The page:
Section 10 provides that a person who is affected by an act of an FOI body, and has a material interest in a matter affected by the act or to which it relates, is entitled to a statement of reasons for the act as well as a statement of any findings on any material issues of fact made for the purposes of that act. Subsection 10 of section 10 provides that an application under section 10 must be expressed to be such an application.
In it submission to this Office, the Department stated that the applicant’s request did not state that it was an application being made under section 10 of the Act and, as a “statement of reasons” was not referred to or requested, it was not clear that it was intended as such.
Subsection (11) of section 10 provides as follows:
“Notwithstanding subsection (10), where an FOI body receives either –
a) an application which purports to be an application under this section but which is not in the proper form, or
b) an application which does not purport to be an application under this section but which applies for the information access to which can be obtained only by way of an application under this section,
the head shall assist, or offer to assist, the individual in the preparation of an application under this section."
In essence, an FOI body cannot treat an application for a statement of reasons as invalid based solely on the fact that the application was not expressed as such an application unless it has first assisted, or offered to assist the individual in the preparation of a proper application. The Department offered no such assistance in this case.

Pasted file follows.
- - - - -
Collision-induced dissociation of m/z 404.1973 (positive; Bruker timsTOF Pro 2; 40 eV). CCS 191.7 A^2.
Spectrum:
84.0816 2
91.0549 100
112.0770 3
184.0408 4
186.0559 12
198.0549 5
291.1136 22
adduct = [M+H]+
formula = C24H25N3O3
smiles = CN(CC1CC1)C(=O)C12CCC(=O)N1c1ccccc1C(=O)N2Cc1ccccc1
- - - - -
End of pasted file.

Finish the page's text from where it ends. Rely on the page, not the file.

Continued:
In his letter of 28 December 2020, the applicant expressly asked that he be given the reason for the decision of the Minister to accept the report issued by the ODF. As such, I do not accept that it was not clear that he had intended to apply for a statement of reasons under section 10. Furthermore, it seems to me that when it issued its internal review decision, the Department did, indeed, accept that a statement of reasons was sought by arguing that the submission released to the applicant sets out the process upon which the Minister made his decision. In the circumstances, I am satisfied that the Department should have known that the application had applied for a statement of reasons and that it should have considered that application pursuant to the provisions of section 10.
Entitlement to a statement of reasons